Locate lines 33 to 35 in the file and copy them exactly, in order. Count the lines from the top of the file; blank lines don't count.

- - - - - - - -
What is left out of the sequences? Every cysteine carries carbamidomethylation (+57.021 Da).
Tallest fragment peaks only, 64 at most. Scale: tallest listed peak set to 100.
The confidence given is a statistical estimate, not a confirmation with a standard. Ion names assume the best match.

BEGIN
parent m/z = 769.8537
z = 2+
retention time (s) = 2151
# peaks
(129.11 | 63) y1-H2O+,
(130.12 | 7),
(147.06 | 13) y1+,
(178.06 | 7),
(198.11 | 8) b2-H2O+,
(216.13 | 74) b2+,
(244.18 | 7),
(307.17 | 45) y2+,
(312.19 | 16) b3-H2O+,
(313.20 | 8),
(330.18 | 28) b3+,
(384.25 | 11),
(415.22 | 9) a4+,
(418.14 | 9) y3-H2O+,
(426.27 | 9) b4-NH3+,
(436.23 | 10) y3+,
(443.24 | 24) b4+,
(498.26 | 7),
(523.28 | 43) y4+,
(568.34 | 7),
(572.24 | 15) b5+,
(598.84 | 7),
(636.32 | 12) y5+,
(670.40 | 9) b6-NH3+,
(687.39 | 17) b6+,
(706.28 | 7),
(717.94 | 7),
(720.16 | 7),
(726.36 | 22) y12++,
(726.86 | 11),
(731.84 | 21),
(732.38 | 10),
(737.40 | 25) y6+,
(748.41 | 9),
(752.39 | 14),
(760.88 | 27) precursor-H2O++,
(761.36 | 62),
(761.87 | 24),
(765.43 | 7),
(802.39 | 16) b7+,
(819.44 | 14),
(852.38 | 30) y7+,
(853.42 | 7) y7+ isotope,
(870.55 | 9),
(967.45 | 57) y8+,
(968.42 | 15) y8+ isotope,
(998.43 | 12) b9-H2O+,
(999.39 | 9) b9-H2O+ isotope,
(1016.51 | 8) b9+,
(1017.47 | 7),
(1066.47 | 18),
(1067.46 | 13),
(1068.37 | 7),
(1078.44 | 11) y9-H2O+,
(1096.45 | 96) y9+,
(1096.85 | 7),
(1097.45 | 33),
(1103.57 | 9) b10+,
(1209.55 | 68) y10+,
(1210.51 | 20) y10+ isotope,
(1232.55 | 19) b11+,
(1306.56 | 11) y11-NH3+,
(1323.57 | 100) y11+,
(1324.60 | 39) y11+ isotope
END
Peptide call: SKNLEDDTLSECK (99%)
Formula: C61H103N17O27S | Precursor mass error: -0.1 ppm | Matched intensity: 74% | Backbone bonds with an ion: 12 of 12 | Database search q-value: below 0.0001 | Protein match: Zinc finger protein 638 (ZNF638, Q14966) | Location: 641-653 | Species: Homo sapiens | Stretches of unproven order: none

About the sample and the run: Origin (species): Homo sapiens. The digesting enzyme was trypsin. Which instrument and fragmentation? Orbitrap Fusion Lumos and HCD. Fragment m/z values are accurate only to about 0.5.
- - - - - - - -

(687.39 | 17) b6+,
(706.28 | 7),
(717.94 | 7),